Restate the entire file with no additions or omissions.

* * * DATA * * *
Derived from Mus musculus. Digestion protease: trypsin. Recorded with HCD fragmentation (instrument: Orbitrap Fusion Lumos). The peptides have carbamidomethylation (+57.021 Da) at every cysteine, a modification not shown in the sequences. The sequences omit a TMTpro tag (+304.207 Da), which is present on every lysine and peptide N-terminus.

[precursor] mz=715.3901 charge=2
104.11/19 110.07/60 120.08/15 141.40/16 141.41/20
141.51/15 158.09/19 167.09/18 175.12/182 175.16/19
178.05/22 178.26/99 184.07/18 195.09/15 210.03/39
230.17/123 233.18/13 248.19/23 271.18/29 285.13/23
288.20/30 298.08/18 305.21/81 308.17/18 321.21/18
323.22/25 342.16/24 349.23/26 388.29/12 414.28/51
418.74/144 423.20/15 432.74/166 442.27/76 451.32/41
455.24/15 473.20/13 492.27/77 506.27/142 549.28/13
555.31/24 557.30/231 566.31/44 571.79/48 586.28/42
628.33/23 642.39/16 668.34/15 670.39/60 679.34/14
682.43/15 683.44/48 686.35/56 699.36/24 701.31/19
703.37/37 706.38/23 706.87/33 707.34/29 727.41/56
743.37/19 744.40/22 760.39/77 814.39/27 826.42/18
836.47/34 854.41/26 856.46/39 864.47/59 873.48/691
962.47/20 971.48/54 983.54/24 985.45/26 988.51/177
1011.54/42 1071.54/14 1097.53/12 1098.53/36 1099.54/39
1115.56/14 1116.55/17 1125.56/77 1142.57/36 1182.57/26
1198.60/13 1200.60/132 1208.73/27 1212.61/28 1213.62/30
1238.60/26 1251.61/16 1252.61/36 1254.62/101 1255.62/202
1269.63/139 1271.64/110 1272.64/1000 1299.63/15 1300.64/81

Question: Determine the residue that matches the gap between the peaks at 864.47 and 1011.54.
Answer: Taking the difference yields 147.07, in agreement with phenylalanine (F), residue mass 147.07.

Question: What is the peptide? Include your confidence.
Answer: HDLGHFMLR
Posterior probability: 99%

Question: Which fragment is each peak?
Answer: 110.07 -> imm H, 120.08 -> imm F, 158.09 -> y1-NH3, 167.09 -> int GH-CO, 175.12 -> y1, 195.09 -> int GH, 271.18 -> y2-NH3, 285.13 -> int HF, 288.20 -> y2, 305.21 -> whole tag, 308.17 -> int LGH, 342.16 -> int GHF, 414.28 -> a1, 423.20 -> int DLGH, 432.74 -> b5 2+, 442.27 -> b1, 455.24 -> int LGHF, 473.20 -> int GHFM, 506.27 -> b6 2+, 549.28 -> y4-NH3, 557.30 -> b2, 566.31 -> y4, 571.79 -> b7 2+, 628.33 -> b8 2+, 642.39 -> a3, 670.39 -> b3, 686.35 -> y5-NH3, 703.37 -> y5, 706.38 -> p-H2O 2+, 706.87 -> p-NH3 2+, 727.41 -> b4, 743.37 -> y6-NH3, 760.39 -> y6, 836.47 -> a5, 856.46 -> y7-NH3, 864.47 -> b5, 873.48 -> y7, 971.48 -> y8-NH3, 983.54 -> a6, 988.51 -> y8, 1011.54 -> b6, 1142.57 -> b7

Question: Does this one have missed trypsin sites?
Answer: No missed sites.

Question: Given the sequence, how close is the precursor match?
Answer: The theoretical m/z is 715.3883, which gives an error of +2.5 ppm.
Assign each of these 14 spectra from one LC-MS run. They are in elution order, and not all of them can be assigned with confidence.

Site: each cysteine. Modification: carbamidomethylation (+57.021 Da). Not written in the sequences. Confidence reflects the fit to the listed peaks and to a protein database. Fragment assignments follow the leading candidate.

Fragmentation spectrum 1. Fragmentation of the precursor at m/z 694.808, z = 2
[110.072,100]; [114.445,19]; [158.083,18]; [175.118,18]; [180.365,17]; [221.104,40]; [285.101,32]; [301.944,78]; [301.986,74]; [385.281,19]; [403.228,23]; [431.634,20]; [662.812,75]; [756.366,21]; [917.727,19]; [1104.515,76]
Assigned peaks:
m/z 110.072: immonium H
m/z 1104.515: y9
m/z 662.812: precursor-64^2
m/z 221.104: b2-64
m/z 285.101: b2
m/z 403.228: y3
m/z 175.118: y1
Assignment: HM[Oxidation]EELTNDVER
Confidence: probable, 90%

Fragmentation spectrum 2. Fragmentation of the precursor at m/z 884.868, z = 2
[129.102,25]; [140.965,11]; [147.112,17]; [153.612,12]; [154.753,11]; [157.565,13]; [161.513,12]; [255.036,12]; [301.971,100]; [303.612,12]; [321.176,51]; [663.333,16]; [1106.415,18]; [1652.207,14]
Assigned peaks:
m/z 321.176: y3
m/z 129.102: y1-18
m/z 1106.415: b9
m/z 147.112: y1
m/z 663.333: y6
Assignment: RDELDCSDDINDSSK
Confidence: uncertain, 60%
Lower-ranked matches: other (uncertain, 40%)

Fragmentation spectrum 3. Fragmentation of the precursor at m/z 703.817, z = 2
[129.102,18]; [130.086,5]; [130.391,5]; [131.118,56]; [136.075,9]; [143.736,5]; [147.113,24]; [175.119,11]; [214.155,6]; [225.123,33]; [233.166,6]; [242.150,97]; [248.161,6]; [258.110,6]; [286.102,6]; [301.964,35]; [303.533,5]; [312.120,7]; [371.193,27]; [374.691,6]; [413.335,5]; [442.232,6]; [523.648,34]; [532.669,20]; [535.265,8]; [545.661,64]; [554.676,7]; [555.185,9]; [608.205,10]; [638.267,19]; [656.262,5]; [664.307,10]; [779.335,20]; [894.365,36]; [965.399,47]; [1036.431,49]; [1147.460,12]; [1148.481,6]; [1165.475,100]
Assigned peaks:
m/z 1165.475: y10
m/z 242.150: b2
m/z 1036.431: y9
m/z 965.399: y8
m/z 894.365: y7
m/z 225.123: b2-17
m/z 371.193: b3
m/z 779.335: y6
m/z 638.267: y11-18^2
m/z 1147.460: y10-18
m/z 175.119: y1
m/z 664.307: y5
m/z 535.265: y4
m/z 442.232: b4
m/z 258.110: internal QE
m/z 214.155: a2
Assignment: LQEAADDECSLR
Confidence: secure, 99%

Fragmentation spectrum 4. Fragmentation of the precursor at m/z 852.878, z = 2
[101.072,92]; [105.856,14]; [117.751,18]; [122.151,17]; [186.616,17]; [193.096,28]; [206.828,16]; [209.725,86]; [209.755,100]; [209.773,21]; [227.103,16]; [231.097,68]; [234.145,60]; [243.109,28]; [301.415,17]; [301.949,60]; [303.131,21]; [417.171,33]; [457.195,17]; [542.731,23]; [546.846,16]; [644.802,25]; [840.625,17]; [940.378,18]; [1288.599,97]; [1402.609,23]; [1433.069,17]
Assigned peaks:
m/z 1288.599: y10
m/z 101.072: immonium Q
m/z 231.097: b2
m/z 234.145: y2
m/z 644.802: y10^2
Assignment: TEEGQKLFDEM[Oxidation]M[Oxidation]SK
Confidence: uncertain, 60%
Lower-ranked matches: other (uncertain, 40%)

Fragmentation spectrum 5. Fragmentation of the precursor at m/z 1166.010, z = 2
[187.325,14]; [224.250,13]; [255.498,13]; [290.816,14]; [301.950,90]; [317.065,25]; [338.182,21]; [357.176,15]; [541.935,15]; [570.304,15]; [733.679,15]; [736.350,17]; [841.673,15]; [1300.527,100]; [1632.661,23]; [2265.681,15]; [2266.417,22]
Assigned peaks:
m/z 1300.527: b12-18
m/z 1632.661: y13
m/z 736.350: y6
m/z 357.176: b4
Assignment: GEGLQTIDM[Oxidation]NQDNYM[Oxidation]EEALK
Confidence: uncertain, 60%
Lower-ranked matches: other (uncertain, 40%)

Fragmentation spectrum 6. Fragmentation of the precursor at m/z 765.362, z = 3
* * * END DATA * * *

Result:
Derived from Mus musculus. Digestion protease: trypsin. Recorded with HCD fragmentation (instrument: Orbitrap Fusion Lumos). The peptides have carbamidomethylation (+57.021 Da) at every cysteine, a modification not shown in the sequences. The sequences omit a TMTpro tag (+304.207 Da), which is present on every lysine and peptide N-terminus.

[precursor] mz=715.3901 charge=2
104.11/19 110.07/60 120.08/15 141.40/16 141.41/20
141.51/15 158.09/19 167.09/18 175.12/182 175.16/19
178.05/22 178.26/99 184.07/18 195.09/15 210.03/39
230.17/123 233.18/13 248.19/23 271.18/29 285.13/23
288.20/30 298.08/18 305.21/81 308.17/18 321.21/18
323.22/25 342.16/24 349.23/26 388.29/12 414.28/51
418.74/144 423.20/15 432.74/166 442.27/76 451.32/41
455.24/15 473.20/13 492.27/77 506.27/142 549.28/13
555.31/24 557.30/231 566.31/44 571.79/48 586.28/42
628.33/23 642.39/16 668.34/15 670.39/60 679.34/14
682.43/15 683.44/48 686.35/56 699.36/24 701.31/19
703.37/37 706.38/23 706.87/33 707.34/29 727.41/56
743.37/19 744.40/22 760.39/77 814.39/27 826.42/18
836.47/34 854.41/26 856.46/39 864.47/59 873.48/691
962.47/20 971.48/54 983.54/24 985.45/26 988.51/177
1011.54/42 1071.54/14 1097.53/12 1098.53/36 1099.54/39
1115.56/14 1116.55/17 1125.56/77 1142.57/36 1182.57/26
1198.60/13 1200.60/132 1208.73/27 1212.61/28 1213.62/30
1238.60/26 1251.61/16 1252.61/36 1254.62/101 1255.62/202
1269.63/139 1271.64/110 1272.64/1000 1299.63/15 1300.64/81

Question: Determine the residue that matches the gap between the peaks at 864.47 and 1011.54.
Answer: Taking the difference yields 147.07, in agreement with phenylalanine (F), residue mass 147.07.

Question: What is the peptide? Include your confidence.
Answer: HDLGHFMLR
Posterior probability: 99%

Question: Which fragment is each peak?
Answer: 110.07 -> imm H, 120.08 -> imm F, 158.09 -> y1-NH3, 167.09 -> int GH-CO, 175.12 -> y1, 195.09 -> int GH, 271.18 -> y2-NH3, 285.13 -> int HF, 288.20 -> y2, 305.21 -> whole tag, 308.17 -> int LGH, 342.16 -> int GHF, 414.28 -> a1, 423.20 -> int DLGH, 432.74 -> b5 2+, 442.27 -> b1, 455.24 -> int LGHF, 473.20 -> int GHFM, 506.27 -> b6 2+, 549.28 -> y4-NH3, 557.30 -> b2, 566.31 -> y4, 571.79 -> b7 2+, 628.33 -> b8 2+, 642.39 -> a3, 670.39 -> b3, 686.35 -> y5-NH3, 703.37 -> y5, 706.38 -> p-H2O 2+, 706.87 -> p-NH3 2+, 727.41 -> b4, 743.37 -> y6-NH3, 760.39 -> y6, 836.47 -> a5, 856.46 -> y7-NH3, 864.47 -> b5, 873.48 -> y7, 971.48 -> y8-NH3, 983.54 -> a6, 988.51 -> y8, 1011.54 -> b6, 1142.57 -> b7

Question: Does this one have missed trypsin sites?
Answer: No missed sites.

Question: Given the sequence, how close is the precursor match?
Answer: The theoretical m/z is 715.3883, which gives an error of +2.5 ppm.
Assign each of these 14 spectra from one LC-MS run. They are in elution order, and not all of them can be assigned with confidence.

Site: each cysteine. Modification: carbamidomethylation (+57.021 Da). Not written in the sequences. Confidence reflects the fit to the listed peaks and to a protein database. Fragment assignments follow the leading candidate.

Fragmentation spectrum 1. Fragmentation of the precursor at m/z 694.808, z = 2
[110.072,100]; [114.445,19]; [158.083,18]; [175.118,18]; [180.365,17]; [221.104,40]; [285.101,32]; [301.944,78]; [301.986,74]; [385.281,19]; [403.228,23]; [431.634,20]; [662.812,75]; [756.366,21]; [917.727,19]; [1104.515,76]
Assigned peaks:
m/z 110.072: immonium H
m/z 1104.515: y9
m/z 662.812: precursor-64^2
m/z 221.104: b2-64
m/z 285.101: b2
m/z 403.228: y3
m/z 175.118: y1
Assignment: HM[Oxidation]EELTNDVER
Confidence: probable, 90%

Fragmentation spectrum 2. Fragmentation of the precursor at m/z 884.868, z = 2
[129.102,25]; [140.965,11]; [147.112,17]; [153.612,12]; [154.753,11]; [157.565,13]; [161.513,12]; [255.036,12]; [301.971,100]; [303.612,12]; [321.176,51]; [663.333,16]; [1106.415,18]; [1652.207,14]
Assigned peaks:
m/z 321.176: y3
m/z 129.102: y1-18
m/z 1106.415: b9
m/z 147.112: y1
m/z 663.333: y6
Assignment: RDELDCSDDINDSSK
Confidence: uncertain, 60%
Lower-ranked matches: other (uncertain, 40%)

Fragmentation spectrum 3. Fragmentation of the precursor at m/z 703.817, z = 2
[129.102,18]; [130.086,5]; [130.391,5]; [131.118,56]; [136.075,9]; [143.736,5]; [147.113,24]; [175.119,11]; [214.155,6]; [225.123,33]; [233.166,6]; [242.150,97]; [248.161,6]; [258.110,6]; [286.102,6]; [301.964,35]; [303.533,5]; [312.120,7]; [371.193,27]; [374.691,6]; [413.335,5]; [442.232,6]; [523.648,34]; [532.669,20]; [535.265,8]; [545.661,64]; [554.676,7]; [555.185,9]; [608.205,10]; [638.267,19]; [656.262,5]; [664.307,10]; [779.335,20]; [894.365,36]; [965.399,47]; [1036.431,49]; [1147.460,12]; [1148.481,6]; [1165.475,100]
Assigned peaks:
m/z 1165.475: y10
m/z 242.150: b2
m/z 1036.431: y9
m/z 965.399: y8
m/z 894.365: y7
m/z 225.123: b2-17
m/z 371.193: b3
m/z 779.335: y6
m/z 638.267: y11-18^2
m/z 1147.460: y10-18
m/z 175.119: y1
m/z 664.307: y5
m/z 535.265: y4
m/z 442.232: b4
m/z 258.110: internal QE
m/z 214.155: a2
Assignment: LQEAADDECSLR
Confidence: secure, 99%

Fragmentation spectrum 4. Fragmentation of the precursor at m/z 852.878, z = 2
[101.072,92]; [105.856,14]; [117.751,18]; [122.151,17]; [186.616,17]; [193.096,28]; [206.828,16]; [209.725,86]; [209.755,100]; [209.773,21]; [227.103,16]; [231.097,68]; [234.145,60]; [243.109,28]; [301.415,17]; [301.949,60]; [303.131,21]; [417.171,33]; [457.195,17]; [542.731,23]; [546.846,16]; [644.802,25]; [840.625,17]; [940.378,18]; [1288.599,97]; [1402.609,23]; [1433.069,17]
Assigned peaks:
m/z 1288.599: y10
m/z 101.072: immonium Q
m/z 231.097: b2
m/z 234.145: y2
m/z 644.802: y10^2
Assignment: TEEGQKLFDEM[Oxidation]M[Oxidation]SK
Confidence: uncertain, 60%
Lower-ranked matches: other (uncertain, 40%)

Fragmentation spectrum 5. Fragmentation of the precursor at m/z 1166.010, z = 2
[187.325,14]; [224.250,13]; [255.498,13]; [290.816,14]; [301.950,90]; [317.065,25]; [338.182,21]; [357.176,15]; [541.935,15]; [570.304,15]; [733.679,15]; [736.350,17]; [841.673,15]; [1300.527,100]; [1632.661,23]; [2265.681,15]; [2266.417,22]
Assigned peaks:
m/z 1300.527: b12-18
m/z 1632.661: y13
m/z 736.350: y6
m/z 357.176: b4
Assignment: GEGLQTIDM[Oxidation]NQDNYM[Oxidation]EEALK
Confidence: uncertain, 60%
Lower-ranked matches: other (uncertain, 40%)

Fragmentation spectrum 6. Fragmentation of the precursor at m/z 765.362, z = 3